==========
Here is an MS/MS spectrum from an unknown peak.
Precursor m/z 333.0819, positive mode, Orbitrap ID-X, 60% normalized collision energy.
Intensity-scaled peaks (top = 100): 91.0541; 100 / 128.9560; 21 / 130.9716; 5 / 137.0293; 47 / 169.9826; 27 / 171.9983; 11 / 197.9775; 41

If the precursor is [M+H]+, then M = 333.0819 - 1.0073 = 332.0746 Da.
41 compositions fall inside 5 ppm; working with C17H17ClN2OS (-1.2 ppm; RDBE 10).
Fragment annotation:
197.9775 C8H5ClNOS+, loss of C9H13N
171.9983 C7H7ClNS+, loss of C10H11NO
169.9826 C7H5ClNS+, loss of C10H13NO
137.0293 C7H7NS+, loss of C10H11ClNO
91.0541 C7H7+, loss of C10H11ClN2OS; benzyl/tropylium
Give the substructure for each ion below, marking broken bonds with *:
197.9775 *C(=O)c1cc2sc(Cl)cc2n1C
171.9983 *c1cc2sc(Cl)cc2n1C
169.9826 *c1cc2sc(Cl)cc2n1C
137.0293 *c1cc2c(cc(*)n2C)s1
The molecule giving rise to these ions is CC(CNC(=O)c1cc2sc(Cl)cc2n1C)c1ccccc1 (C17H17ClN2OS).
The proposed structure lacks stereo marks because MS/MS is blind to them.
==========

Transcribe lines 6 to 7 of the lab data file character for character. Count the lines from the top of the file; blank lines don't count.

Fragment annotation:
197.9775 C8H5ClNOS+, loss of C9H13N